Changes in personal life in recent decades illustrate significant socio-cultural transformations. However, the focus of mainstream sociological literature has been the heterosexual, monogamous and reproductive couple, with little research exploring non-conventional intimacy in Southern Europe. INTIMATE’s main aim is to contribute to legal, policy and cultural innovation through the findings of a comparative, empirically-grounded, research project designed to rethink citizenship, care and choice from the point of view of non-standard intimacies (Berlant and Warner, 2000) in three contrasting Southern European countries: Italy, Portugal and Spain. Guided by the fundamental sociological question of how change takes place and, concomitantly, how law and social policy adjust to and/or shape the practices and expectations of individuals concerning personal life, this research will address intimacy from the perspective of those on the margins of social, legal and policy concerns in Southern Europe – lesbians, gay men, bisexuals and transgendered people. INTIMATE is based on 3 strands – Strand 1: the micropolitics of partnering; Strand 2: the micropolitics of parenting; and Strand 3: the micropolitics of friendship. The notion of micropolitics enables a double focus on everyday practices and expectations (biographic dimension) within the wider contextual framework of law and social policy (socio-legal dimension). This qualitative research involves conducting 6 cross-national qualitative studies across the strands of partnering, parenting and friendship in each of the chosen countries. The topics covered are lesbian coupledom, polyamorous relationships, assisted conception and surrogacy, naming a child, transgender and care, and living with friends in adult life. Expected results include a range of both international and national publications targeting academia and beyond, thematic conferences and participatory workshops, policy briefs, media briefs and an interactive website.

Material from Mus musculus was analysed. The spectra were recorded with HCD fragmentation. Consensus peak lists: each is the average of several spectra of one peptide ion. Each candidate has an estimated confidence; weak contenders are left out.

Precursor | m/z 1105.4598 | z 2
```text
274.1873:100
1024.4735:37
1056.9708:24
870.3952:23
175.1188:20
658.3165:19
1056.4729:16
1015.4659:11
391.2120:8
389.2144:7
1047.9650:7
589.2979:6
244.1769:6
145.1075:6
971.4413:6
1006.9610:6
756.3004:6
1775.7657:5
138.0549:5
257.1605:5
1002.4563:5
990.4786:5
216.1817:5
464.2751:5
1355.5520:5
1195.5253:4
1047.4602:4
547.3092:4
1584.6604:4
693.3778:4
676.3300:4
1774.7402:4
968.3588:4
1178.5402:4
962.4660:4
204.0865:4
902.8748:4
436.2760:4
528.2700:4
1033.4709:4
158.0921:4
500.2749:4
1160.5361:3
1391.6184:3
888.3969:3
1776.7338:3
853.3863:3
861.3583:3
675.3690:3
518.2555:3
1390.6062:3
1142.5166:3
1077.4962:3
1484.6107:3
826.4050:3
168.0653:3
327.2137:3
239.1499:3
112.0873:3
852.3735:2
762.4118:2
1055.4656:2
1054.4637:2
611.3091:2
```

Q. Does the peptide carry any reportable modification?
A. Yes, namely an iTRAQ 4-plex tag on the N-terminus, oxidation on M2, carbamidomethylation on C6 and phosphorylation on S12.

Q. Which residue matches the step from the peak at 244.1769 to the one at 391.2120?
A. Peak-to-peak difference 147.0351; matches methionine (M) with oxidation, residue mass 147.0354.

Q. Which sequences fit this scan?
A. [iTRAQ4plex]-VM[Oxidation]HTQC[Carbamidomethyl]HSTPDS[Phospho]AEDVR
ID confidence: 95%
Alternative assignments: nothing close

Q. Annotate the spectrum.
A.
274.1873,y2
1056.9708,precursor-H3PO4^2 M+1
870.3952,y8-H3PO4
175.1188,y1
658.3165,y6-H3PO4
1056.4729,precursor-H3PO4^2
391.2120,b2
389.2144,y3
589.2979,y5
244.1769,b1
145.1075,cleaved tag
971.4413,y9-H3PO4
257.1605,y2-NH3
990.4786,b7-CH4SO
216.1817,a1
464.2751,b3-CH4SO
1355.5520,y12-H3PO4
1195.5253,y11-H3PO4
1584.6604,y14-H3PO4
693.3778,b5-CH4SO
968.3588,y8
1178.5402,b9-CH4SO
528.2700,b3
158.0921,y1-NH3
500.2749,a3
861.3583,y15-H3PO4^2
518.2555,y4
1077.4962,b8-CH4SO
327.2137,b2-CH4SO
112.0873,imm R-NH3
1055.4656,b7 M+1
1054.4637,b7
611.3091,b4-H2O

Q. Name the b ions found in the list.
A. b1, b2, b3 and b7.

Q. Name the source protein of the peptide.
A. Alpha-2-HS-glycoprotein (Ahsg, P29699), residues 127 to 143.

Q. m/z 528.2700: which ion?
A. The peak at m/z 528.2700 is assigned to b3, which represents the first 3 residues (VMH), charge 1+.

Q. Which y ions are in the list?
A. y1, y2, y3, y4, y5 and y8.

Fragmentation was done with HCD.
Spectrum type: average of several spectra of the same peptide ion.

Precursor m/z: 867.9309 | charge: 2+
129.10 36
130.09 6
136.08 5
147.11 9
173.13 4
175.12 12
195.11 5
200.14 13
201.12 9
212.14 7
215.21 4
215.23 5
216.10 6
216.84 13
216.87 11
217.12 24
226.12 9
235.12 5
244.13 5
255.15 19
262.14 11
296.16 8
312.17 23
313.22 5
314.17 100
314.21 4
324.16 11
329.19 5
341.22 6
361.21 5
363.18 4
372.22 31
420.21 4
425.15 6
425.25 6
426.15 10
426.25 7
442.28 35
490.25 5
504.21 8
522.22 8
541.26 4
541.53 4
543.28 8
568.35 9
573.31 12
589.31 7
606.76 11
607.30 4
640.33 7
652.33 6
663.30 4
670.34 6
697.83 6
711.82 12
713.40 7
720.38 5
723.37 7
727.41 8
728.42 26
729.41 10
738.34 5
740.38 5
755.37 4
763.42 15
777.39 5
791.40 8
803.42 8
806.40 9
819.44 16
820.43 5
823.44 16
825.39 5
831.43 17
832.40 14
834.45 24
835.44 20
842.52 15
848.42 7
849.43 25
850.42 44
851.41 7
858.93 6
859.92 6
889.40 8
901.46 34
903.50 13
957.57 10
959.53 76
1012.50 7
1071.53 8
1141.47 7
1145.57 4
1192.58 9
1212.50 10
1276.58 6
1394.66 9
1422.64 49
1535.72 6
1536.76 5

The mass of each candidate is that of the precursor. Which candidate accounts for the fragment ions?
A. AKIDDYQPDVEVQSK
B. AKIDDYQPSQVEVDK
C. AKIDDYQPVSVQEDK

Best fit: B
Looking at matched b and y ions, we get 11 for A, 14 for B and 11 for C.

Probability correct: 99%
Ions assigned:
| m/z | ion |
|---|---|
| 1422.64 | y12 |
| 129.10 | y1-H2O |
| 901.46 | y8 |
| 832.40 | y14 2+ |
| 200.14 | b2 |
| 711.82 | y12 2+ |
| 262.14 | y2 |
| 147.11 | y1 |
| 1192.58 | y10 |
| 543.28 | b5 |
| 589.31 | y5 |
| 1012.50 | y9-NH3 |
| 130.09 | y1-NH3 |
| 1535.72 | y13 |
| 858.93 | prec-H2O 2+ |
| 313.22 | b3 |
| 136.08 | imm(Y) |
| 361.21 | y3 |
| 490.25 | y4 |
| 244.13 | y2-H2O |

Intimate citizenship, Family, Sexuality, Social policies, Southern Europe, LGBT